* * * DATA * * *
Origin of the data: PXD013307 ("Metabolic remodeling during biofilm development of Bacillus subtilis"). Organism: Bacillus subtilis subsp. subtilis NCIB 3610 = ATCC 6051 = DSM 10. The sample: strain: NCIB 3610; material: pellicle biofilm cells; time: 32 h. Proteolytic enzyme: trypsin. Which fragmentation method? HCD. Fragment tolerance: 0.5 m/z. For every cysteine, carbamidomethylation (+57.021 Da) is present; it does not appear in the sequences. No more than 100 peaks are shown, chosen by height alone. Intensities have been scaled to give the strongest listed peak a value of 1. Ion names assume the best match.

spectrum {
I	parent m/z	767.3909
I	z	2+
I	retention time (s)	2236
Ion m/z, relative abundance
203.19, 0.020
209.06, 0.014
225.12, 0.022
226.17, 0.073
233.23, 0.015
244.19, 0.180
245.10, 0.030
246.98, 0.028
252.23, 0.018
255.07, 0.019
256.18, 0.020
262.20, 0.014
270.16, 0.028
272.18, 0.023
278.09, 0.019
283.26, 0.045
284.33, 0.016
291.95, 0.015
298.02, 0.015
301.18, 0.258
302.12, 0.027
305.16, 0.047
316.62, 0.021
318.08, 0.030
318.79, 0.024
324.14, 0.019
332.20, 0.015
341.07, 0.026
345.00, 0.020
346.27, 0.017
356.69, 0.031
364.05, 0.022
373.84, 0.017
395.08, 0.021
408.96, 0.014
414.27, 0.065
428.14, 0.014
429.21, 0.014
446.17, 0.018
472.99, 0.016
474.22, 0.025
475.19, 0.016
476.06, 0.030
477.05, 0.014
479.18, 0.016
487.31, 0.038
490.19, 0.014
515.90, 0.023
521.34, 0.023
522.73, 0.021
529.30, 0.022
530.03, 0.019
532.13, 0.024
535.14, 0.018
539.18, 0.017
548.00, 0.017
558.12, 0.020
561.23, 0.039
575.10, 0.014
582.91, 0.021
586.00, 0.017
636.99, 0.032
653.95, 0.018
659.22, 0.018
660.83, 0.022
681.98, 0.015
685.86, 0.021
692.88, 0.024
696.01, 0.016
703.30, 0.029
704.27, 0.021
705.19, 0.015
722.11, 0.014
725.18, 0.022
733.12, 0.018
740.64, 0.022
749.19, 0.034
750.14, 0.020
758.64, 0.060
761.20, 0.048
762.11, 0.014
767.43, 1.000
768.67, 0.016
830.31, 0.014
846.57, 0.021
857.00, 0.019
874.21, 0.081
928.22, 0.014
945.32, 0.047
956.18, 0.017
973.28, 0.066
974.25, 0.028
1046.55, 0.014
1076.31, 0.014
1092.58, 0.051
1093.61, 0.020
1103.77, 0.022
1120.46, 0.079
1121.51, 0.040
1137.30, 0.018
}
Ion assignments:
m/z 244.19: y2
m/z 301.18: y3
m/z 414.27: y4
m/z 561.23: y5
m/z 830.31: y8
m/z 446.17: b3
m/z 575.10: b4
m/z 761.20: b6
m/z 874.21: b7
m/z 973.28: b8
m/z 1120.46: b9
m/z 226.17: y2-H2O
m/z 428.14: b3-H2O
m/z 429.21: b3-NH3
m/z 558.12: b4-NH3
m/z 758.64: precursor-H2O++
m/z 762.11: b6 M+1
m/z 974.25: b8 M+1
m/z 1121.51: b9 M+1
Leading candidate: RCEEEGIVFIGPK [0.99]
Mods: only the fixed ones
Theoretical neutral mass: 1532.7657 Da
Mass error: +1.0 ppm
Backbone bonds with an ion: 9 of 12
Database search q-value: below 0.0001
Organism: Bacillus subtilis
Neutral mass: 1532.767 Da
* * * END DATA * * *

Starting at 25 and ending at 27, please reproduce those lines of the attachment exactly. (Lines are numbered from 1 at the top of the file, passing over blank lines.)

298.02, 0.015
301.18, 0.258
302.12, 0.027